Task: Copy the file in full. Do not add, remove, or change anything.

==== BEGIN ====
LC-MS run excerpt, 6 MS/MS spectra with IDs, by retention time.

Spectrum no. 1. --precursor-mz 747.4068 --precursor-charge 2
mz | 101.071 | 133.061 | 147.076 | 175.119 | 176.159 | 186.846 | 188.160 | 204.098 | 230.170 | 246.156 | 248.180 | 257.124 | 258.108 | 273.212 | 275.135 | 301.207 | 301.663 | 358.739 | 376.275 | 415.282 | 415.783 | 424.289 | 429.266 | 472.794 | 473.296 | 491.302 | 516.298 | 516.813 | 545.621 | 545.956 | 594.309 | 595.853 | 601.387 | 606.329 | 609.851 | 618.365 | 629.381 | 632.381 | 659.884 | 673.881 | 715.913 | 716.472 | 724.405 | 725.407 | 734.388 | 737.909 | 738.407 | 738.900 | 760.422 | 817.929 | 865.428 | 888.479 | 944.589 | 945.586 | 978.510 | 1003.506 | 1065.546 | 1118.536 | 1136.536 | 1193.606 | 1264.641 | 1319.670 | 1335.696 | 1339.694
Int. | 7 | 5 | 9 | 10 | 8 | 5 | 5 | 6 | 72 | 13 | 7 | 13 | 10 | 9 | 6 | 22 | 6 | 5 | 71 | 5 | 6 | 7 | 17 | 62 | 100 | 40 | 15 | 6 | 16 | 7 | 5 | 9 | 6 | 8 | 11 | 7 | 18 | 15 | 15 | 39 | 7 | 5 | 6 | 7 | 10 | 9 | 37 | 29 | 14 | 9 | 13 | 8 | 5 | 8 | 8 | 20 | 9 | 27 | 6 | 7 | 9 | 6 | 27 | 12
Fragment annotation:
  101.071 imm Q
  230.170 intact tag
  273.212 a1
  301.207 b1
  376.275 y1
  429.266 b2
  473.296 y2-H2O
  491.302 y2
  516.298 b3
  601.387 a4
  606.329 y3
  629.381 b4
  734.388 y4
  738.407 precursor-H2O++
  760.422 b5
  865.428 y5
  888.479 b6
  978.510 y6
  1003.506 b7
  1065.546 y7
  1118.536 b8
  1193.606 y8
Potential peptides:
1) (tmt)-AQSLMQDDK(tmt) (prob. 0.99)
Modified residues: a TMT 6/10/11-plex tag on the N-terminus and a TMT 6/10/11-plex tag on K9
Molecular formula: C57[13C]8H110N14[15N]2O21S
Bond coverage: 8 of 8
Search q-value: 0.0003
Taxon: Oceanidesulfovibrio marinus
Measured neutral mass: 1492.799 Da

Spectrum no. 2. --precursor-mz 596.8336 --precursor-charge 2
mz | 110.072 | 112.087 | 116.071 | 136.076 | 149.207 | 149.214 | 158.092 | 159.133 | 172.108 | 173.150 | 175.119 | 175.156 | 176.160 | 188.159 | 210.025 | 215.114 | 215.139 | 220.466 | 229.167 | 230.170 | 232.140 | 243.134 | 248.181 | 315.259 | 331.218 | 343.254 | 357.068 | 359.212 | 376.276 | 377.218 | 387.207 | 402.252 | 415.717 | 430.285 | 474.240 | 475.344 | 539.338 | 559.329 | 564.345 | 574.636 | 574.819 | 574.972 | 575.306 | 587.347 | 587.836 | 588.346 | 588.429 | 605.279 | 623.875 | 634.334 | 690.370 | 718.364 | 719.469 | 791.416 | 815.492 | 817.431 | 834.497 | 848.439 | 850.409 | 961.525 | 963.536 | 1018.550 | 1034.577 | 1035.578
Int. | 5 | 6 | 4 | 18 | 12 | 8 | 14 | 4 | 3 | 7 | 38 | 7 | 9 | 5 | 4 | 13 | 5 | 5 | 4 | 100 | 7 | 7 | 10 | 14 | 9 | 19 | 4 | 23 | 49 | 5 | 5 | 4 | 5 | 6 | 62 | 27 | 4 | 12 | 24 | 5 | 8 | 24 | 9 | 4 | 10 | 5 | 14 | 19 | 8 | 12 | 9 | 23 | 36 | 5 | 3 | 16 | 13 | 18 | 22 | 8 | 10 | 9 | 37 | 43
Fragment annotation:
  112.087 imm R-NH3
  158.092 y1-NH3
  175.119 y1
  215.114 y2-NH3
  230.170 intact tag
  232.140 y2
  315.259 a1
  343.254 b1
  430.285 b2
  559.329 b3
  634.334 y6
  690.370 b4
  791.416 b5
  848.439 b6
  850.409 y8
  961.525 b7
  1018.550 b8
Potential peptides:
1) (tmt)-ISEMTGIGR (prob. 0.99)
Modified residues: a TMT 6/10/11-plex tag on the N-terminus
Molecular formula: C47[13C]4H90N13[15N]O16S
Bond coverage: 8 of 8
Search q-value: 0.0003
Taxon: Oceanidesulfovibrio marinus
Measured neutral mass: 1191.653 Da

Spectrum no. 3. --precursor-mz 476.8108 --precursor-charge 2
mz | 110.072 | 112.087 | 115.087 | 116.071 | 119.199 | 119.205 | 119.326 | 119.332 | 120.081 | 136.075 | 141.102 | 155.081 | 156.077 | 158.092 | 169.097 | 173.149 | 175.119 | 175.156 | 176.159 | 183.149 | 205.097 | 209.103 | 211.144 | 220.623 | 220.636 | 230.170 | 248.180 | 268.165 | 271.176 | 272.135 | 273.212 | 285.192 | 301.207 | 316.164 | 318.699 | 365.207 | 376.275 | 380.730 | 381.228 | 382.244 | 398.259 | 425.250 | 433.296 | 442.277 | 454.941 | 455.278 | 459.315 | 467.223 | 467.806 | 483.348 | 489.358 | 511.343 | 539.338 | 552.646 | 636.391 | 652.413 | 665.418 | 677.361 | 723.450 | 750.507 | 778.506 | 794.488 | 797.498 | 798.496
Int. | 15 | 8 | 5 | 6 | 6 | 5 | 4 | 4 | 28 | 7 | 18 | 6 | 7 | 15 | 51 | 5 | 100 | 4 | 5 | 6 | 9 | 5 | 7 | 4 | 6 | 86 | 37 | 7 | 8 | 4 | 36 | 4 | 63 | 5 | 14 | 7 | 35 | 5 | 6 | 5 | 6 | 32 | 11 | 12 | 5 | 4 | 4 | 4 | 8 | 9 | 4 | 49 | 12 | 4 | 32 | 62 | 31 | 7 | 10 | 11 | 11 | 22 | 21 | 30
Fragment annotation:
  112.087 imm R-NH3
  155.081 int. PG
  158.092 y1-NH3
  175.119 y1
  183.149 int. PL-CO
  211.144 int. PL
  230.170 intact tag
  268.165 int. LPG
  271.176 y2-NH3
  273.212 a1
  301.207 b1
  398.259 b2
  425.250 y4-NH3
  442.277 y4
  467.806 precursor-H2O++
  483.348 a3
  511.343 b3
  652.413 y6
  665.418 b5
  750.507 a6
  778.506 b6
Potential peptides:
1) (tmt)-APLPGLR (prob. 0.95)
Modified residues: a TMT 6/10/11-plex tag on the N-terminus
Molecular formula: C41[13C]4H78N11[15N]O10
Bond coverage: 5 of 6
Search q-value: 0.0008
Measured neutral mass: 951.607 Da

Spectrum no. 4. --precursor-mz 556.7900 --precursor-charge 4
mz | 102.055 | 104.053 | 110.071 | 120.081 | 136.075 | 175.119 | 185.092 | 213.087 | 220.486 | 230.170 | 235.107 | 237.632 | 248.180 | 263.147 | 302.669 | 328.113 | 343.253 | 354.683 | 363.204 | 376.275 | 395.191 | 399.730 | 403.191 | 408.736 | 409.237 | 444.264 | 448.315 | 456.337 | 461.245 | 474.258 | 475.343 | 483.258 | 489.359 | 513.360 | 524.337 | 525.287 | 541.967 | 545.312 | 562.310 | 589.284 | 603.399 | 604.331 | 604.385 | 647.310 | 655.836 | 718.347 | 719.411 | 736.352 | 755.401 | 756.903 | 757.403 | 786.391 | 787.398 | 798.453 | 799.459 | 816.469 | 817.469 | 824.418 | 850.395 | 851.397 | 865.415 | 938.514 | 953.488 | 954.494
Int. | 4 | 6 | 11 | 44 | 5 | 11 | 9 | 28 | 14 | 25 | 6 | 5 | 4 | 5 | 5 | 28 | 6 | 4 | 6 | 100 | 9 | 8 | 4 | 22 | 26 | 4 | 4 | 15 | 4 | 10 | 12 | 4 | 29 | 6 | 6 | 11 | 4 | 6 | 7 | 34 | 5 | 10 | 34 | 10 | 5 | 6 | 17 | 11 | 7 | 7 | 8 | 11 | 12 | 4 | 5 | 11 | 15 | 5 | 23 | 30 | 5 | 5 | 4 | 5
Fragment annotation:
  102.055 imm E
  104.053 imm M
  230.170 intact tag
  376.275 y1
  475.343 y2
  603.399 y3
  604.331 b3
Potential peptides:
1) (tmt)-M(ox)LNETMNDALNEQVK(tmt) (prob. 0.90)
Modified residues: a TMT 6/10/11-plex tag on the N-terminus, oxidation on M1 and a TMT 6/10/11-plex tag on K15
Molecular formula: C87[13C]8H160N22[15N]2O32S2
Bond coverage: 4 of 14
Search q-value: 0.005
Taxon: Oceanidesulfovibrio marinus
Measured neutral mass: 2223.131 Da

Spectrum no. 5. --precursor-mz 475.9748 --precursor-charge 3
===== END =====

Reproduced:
LC-MS run excerpt, 6 MS/MS spectra with IDs, by retention time.

Spectrum no. 1. --precursor-mz 747.4068 --precursor-charge 2
mz | 101.071 | 133.061 | 147.076 | 175.119 | 176.159 | 186.846 | 188.160 | 204.098 | 230.170 | 246.156 | 248.180 | 257.124 | 258.108 | 273.212 | 275.135 | 301.207 | 301.663 | 358.739 | 376.275 | 415.282 | 415.783 | 424.289 | 429.266 | 472.794 | 473.296 | 491.302 | 516.298 | 516.813 | 545.621 | 545.956 | 594.309 | 595.853 | 601.387 | 606.329 | 609.851 | 618.365 | 629.381 | 632.381 | 659.884 | 673.881 | 715.913 | 716.472 | 724.405 | 725.407 | 734.388 | 737.909 | 738.407 | 738.900 | 760.422 | 817.929 | 865.428 | 888.479 | 944.589 | 945.586 | 978.510 | 1003.506 | 1065.546 | 1118.536 | 1136.536 | 1193.606 | 1264.641 | 1319.670 | 1335.696 | 1339.694
Int. | 7 | 5 | 9 | 10 | 8 | 5 | 5 | 6 | 72 | 13 | 7 | 13 | 10 | 9 | 6 | 22 | 6 | 5 | 71 | 5 | 6 | 7 | 17 | 62 | 100 | 40 | 15 | 6 | 16 | 7 | 5 | 9 | 6 | 8 | 11 | 7 | 18 | 15 | 15 | 39 | 7 | 5 | 6 | 7 | 10 | 9 | 37 | 29 | 14 | 9 | 13 | 8 | 5 | 8 | 8 | 20 | 9 | 27 | 6 | 7 | 9 | 6 | 27 | 12
Fragment annotation:
  101.071 imm Q
  230.170 intact tag
  273.212 a1
  301.207 b1
  376.275 y1
  429.266 b2
  473.296 y2-H2O
  491.302 y2
  516.298 b3
  601.387 a4
  606.329 y3
  629.381 b4
  734.388 y4
  738.407 precursor-H2O++
  760.422 b5
  865.428 y5
  888.479 b6
  978.510 y6
  1003.506 b7
  1065.546 y7
  1118.536 b8
  1193.606 y8
Potential peptides:
1) (tmt)-AQSLMQDDK(tmt) (prob. 0.99)
Modified residues: a TMT 6/10/11-plex tag on the N-terminus and a TMT 6/10/11-plex tag on K9
Molecular formula: C57[13C]8H110N14[15N]2O21S
Bond coverage: 8 of 8
Search q-value: 0.0003
Taxon: Oceanidesulfovibrio marinus
Measured neutral mass: 1492.799 Da

Spectrum no. 2. --precursor-mz 596.8336 --precursor-charge 2
mz | 110.072 | 112.087 | 116.071 | 136.076 | 149.207 | 149.214 | 158.092 | 159.133 | 172.108 | 173.150 | 175.119 | 175.156 | 176.160 | 188.159 | 210.025 | 215.114 | 215.139 | 220.466 | 229.167 | 230.170 | 232.140 | 243.134 | 248.181 | 315.259 | 331.218 | 343.254 | 357.068 | 359.212 | 376.276 | 377.218 | 387.207 | 402.252 | 415.717 | 430.285 | 474.240 | 475.344 | 539.338 | 559.329 | 564.345 | 574.636 | 574.819 | 574.972 | 575.306 | 587.347 | 587.836 | 588.346 | 588.429 | 605.279 | 623.875 | 634.334 | 690.370 | 718.364 | 719.469 | 791.416 | 815.492 | 817.431 | 834.497 | 848.439 | 850.409 | 961.525 | 963.536 | 1018.550 | 1034.577 | 1035.578
Int. | 5 | 6 | 4 | 18 | 12 | 8 | 14 | 4 | 3 | 7 | 38 | 7 | 9 | 5 | 4 | 13 | 5 | 5 | 4 | 100 | 7 | 7 | 10 | 14 | 9 | 19 | 4 | 23 | 49 | 5 | 5 | 4 | 5 | 6 | 62 | 27 | 4 | 12 | 24 | 5 | 8 | 24 | 9 | 4 | 10 | 5 | 14 | 19 | 8 | 12 | 9 | 23 | 36 | 5 | 3 | 16 | 13 | 18 | 22 | 8 | 10 | 9 | 37 | 43
Fragment annotation:
  112.087 imm R-NH3
  158.092 y1-NH3
  175.119 y1
  215.114 y2-NH3
  230.170 intact tag
  232.140 y2
  315.259 a1
  343.254 b1
  430.285 b2
  559.329 b3
  634.334 y6
  690.370 b4
  791.416 b5
  848.439 b6
  850.409 y8
  961.525 b7
  1018.550 b8
Potential peptides:
1) (tmt)-ISEMTGIGR (prob. 0.99)
Modified residues: a TMT 6/10/11-plex tag on the N-terminus
Molecular formula: C47[13C]4H90N13[15N]O16S
Bond coverage: 8 of 8
Search q-value: 0.0003
Taxon: Oceanidesulfovibrio marinus
Measured neutral mass: 1191.653 Da

Spectrum no. 3. --precursor-mz 476.8108 --precursor-charge 2
mz | 110.072 | 112.087 | 115.087 | 116.071 | 119.199 | 119.205 | 119.326 | 119.332 | 120.081 | 136.075 | 141.102 | 155.081 | 156.077 | 158.092 | 169.097 | 173.149 | 175.119 | 175.156 | 176.159 | 183.149 | 205.097 | 209.103 | 211.144 | 220.623 | 220.636 | 230.170 | 248.180 | 268.165 | 271.176 | 272.135 | 273.212 | 285.192 | 301.207 | 316.164 | 318.699 | 365.207 | 376.275 | 380.730 | 381.228 | 382.244 | 398.259 | 425.250 | 433.296 | 442.277 | 454.941 | 455.278 | 459.315 | 467.223 | 467.806 | 483.348 | 489.358 | 511.343 | 539.338 | 552.646 | 636.391 | 652.413 | 665.418 | 677.361 | 723.450 | 750.507 | 778.506 | 794.488 | 797.498 | 798.496
Int. | 15 | 8 | 5 | 6 | 6 | 5 | 4 | 4 | 28 | 7 | 18 | 6 | 7 | 15 | 51 | 5 | 100 | 4 | 5 | 6 | 9 | 5 | 7 | 4 | 6 | 86 | 37 | 7 | 8 | 4 | 36 | 4 | 63 | 5 | 14 | 7 | 35 | 5 | 6 | 5 | 6 | 32 | 11 | 12 | 5 | 4 | 4 | 4 | 8 | 9 | 4 | 49 | 12 | 4 | 32 | 62 | 31 | 7 | 10 | 11 | 11 | 22 | 21 | 30
Fragment annotation:
  112.087 imm R-NH3
  155.081 int. PG
  158.092 y1-NH3
  175.119 y1
  183.149 int. PL-CO
  211.144 int. PL
  230.170 intact tag
  268.165 int. LPG
  271.176 y2-NH3
  273.212 a1
  301.207 b1
  398.259 b2
  425.250 y4-NH3
  442.277 y4
  467.806 precursor-H2O++
  483.348 a3
  511.343 b3
  652.413 y6
  665.418 b5
  750.507 a6
  778.506 b6
Potential peptides:
1) (tmt)-APLPGLR (prob. 0.95)
Modified residues: a TMT 6/10/11-plex tag on the N-terminus
Molecular formula: C41[13C]4H78N11[15N]O10
Bond coverage: 5 of 6
Search q-value: 0.0008
Measured neutral mass: 951.607 Da

Spectrum no. 4. --precursor-mz 556.7900 --precursor-charge 4
mz | 102.055 | 104.053 | 110.071 | 120.081 | 136.075 | 175.119 | 185.092 | 213.087 | 220.486 | 230.170 | 235.107 | 237.632 | 248.180 | 263.147 | 302.669 | 328.113 | 343.253 | 354.683 | 363.204 | 376.275 | 395.191 | 399.730 | 403.191 | 408.736 | 409.237 | 444.264 | 448.315 | 456.337 | 461.245 | 474.258 | 475.343 | 483.258 | 489.359 | 513.360 | 524.337 | 525.287 | 541.967 | 545.312 | 562.310 | 589.284 | 603.399 | 604.331 | 604.385 | 647.310 | 655.836 | 718.347 | 719.411 | 736.352 | 755.401 | 756.903 | 757.403 | 786.391 | 787.398 | 798.453 | 799.459 | 816.469 | 817.469 | 824.418 | 850.395 | 851.397 | 865.415 | 938.514 | 953.488 | 954.494
Int. | 4 | 6 | 11 | 44 | 5 | 11 | 9 | 28 | 14 | 25 | 6 | 5 | 4 | 5 | 5 | 28 | 6 | 4 | 6 | 100 | 9 | 8 | 4 | 22 | 26 | 4 | 4 | 15 | 4 | 10 | 12 | 4 | 29 | 6 | 6 | 11 | 4 | 6 | 7 | 34 | 5 | 10 | 34 | 10 | 5 | 6 | 17 | 11 | 7 | 7 | 8 | 11 | 12 | 4 | 5 | 11 | 15 | 5 | 23 | 30 | 5 | 5 | 4 | 5
Fragment annotation:
  102.055 imm E
  104.053 imm M
  230.170 intact tag
  376.275 y1
  475.343 y2
  603.399 y3
  604.331 b3
Potential peptides:
1) (tmt)-M(ox)LNETMNDALNEQVK(tmt) (prob. 0.90)
Modified residues: a TMT 6/10/11-plex tag on the N-terminus, oxidation on M1 and a TMT 6/10/11-plex tag on K15
Molecular formula: C87[13C]8H160N22[15N]2O32S2
Bond coverage: 4 of 14
Search q-value: 0.005
Taxon: Oceanidesulfovibrio marinus
Measured neutral mass: 2223.131 Da

Spectrum no. 5. --precursor-mz 475.9748 --precursor-charge 3